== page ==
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Right to Food Rapporteur wraps up first week in Canada

The UN Special Rapporteur on the right to food wrapped up his first week in Canada today.

Olivier De Schutter met with civil society groups in Montreal, Ottawa, Toronto and Winnipeg to discuss a range of issues related to food security; including poverty and hunger, GMOs, migrant worker policies and foreign investment in Canadian farmland.

De Schutter is appointed by the UN Human Rights Council to examine and report back on a country's situation within a specific human rights context: in this case, the right to food.

It's the first time the UN has sent such a mission to a wealthy nation, a dubious distinction some say Canada doesn't deserve. An editorial in the Calgary Herald yesterday compared De Schutter's visit to a doctor prioritizing a hangnail over a gunshot wound and opined that Harper showed "good sense" in not making ministers available to meet with the special rapporteur.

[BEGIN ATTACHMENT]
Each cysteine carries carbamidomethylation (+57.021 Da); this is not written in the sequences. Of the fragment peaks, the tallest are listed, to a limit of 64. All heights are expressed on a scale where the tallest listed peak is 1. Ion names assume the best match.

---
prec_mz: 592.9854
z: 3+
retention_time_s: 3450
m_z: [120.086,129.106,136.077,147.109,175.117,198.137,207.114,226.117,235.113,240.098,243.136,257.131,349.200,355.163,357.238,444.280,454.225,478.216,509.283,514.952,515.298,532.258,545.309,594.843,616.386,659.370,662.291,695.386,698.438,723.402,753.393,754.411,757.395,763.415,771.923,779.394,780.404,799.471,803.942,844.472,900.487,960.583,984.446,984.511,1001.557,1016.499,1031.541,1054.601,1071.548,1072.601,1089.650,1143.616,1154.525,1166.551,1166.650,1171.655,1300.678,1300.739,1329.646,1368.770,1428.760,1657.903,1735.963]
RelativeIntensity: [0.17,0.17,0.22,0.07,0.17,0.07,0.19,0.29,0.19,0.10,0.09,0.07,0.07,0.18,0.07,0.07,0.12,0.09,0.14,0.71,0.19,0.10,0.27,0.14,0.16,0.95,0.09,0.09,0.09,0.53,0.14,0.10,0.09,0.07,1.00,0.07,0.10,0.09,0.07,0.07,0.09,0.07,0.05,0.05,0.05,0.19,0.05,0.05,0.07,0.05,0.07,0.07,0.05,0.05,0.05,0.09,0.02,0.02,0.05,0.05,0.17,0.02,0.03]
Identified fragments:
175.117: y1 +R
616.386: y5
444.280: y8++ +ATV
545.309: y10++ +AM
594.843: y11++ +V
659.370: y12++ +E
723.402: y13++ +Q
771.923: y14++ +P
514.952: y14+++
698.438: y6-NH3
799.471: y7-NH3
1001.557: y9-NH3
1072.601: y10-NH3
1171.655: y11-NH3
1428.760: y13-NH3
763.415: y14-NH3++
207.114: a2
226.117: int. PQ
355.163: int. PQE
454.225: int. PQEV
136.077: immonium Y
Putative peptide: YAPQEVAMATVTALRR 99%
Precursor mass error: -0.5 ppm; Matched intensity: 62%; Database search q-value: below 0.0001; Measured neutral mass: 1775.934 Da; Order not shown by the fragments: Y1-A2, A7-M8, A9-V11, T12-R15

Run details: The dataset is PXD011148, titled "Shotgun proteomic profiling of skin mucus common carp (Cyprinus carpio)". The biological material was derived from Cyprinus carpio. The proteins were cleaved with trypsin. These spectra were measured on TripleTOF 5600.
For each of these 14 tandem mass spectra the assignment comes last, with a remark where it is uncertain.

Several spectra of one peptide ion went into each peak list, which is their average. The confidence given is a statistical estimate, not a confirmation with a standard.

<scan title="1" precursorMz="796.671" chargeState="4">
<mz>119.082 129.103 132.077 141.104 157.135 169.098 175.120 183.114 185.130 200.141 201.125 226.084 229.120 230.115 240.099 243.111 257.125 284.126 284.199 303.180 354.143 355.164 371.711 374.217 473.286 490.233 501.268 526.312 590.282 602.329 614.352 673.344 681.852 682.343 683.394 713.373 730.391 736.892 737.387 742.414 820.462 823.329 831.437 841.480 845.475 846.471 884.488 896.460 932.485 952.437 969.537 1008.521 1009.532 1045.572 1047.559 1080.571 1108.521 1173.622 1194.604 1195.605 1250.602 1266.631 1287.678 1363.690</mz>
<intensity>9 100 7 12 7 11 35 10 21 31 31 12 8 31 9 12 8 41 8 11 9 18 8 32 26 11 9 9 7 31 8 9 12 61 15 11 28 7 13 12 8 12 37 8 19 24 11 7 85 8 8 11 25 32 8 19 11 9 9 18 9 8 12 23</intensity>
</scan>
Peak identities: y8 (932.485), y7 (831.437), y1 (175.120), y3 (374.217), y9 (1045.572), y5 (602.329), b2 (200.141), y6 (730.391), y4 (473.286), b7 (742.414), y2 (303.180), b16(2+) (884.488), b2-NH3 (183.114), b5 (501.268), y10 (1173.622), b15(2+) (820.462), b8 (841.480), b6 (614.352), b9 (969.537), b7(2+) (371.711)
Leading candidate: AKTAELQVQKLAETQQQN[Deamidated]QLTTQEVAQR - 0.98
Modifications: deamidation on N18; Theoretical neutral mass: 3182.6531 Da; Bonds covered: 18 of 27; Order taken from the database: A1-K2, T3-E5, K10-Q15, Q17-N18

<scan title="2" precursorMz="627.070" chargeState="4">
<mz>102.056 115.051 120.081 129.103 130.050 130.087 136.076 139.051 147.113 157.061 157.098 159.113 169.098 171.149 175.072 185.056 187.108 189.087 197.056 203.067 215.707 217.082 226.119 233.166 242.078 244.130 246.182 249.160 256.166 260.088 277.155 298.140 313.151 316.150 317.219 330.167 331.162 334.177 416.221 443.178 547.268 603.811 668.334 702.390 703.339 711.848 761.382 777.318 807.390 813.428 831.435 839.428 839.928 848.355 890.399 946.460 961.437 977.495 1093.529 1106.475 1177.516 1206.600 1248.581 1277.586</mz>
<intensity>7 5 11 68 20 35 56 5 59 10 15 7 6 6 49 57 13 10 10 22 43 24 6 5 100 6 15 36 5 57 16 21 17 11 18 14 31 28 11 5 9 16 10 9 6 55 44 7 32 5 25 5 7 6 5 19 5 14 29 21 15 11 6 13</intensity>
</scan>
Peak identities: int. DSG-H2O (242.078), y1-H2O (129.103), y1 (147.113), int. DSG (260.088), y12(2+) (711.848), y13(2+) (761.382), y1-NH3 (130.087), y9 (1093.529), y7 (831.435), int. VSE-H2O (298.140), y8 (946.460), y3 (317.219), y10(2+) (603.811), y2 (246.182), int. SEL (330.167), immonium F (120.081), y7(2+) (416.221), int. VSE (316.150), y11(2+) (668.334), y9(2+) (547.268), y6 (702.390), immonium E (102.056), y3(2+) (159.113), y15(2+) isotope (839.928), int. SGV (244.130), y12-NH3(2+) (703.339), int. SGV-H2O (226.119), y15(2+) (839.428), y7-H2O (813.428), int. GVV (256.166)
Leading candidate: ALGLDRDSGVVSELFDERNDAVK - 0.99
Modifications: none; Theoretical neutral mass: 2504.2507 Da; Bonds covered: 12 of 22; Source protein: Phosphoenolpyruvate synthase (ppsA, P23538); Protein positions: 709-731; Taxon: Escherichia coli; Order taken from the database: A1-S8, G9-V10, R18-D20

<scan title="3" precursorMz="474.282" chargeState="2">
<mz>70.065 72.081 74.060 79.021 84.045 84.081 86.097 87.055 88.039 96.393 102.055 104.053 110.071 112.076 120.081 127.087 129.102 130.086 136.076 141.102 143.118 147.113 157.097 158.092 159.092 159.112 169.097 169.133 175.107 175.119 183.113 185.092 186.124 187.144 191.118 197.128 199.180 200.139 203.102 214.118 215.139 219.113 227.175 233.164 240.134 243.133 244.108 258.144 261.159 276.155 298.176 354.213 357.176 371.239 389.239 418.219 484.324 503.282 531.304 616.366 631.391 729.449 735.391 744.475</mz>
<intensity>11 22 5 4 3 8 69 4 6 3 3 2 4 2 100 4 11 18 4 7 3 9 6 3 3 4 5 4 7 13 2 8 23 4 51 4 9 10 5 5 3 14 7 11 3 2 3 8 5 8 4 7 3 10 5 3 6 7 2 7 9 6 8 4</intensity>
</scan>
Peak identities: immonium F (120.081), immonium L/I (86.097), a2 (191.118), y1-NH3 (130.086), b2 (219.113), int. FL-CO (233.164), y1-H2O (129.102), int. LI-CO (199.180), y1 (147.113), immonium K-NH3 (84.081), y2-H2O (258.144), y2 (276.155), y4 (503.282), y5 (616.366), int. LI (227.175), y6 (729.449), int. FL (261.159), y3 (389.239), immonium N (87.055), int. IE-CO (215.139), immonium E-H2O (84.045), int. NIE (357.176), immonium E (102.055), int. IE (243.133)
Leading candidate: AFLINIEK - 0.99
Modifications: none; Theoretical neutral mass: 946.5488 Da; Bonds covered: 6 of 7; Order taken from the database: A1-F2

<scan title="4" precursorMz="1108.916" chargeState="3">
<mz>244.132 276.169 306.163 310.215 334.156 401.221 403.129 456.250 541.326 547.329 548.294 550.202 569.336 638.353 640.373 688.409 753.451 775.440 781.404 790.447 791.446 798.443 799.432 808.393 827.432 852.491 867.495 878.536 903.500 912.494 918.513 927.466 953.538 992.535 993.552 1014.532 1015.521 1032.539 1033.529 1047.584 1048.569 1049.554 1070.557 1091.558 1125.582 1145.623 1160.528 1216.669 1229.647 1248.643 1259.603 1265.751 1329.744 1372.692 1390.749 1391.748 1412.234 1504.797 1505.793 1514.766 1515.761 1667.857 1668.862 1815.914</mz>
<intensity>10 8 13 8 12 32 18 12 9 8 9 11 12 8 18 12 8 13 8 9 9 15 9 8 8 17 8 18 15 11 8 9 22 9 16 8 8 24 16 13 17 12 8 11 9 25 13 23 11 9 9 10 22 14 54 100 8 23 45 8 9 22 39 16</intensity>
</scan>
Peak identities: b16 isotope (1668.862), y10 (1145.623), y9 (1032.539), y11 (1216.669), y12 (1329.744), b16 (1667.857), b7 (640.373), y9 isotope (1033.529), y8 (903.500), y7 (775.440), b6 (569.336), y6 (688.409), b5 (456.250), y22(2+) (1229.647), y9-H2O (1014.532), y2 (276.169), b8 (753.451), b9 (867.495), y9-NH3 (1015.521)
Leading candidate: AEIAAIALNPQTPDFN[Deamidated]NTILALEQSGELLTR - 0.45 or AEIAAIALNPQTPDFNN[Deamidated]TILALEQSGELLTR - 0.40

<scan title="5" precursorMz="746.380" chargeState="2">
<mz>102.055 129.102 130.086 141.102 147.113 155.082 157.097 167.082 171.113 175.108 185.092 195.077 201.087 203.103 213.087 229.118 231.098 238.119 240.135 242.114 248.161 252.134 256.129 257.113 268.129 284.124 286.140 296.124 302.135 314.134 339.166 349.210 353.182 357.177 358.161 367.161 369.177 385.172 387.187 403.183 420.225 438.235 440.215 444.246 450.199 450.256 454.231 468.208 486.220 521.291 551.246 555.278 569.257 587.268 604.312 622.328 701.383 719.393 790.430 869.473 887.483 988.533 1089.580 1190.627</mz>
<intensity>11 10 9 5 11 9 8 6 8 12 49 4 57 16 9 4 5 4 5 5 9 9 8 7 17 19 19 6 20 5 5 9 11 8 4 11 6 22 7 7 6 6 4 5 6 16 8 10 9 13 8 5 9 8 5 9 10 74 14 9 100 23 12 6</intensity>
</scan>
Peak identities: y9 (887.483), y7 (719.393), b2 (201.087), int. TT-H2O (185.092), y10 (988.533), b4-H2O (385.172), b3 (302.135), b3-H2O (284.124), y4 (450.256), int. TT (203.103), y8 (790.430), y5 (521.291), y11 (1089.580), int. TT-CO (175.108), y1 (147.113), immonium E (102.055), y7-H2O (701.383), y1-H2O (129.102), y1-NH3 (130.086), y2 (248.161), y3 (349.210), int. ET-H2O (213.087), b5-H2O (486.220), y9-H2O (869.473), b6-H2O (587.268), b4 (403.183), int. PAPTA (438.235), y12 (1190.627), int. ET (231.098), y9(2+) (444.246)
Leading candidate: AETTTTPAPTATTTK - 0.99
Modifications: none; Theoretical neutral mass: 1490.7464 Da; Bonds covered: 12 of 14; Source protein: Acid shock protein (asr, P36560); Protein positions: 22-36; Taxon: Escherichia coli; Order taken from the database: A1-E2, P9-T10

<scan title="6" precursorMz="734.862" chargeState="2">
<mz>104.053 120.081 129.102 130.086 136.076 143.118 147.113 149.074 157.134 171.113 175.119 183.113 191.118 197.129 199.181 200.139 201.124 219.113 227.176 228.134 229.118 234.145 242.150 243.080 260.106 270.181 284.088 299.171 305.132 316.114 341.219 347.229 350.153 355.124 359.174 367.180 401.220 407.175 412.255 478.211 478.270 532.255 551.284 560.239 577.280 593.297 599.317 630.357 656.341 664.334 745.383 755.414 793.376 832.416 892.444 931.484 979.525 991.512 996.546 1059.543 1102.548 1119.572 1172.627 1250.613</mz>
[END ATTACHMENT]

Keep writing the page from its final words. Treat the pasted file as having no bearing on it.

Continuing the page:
"Well, he just explained his reasons very clearly for being here," said Diana Bronson, executive director of Food Secure Canada, speaking from a food bank in downtown Winnipeg where De Schutter was meeting with members of the public. "There's hunger amidst plenty, there are very high levels of disease in Canada, and there is the need to be able to have legally binding commitments on the protection of social and economic rights."

Food Secure Canada is an umbrella group advocating for a national food strategy and a national school food program. Bronson told The Tyee she's sat in on six of De Schutter's nine meetings and public events so far. She said there have been "an astounding array of stats presented" as well as personal testimony.

According to Health Canada, 55.5% of people receiving social assistance nationally are food insecure.

The special rapporteur is in Canada until May 16, but is not speaking to the media about his mission until it's over.

Colleen Kimmett reports for The Tyee.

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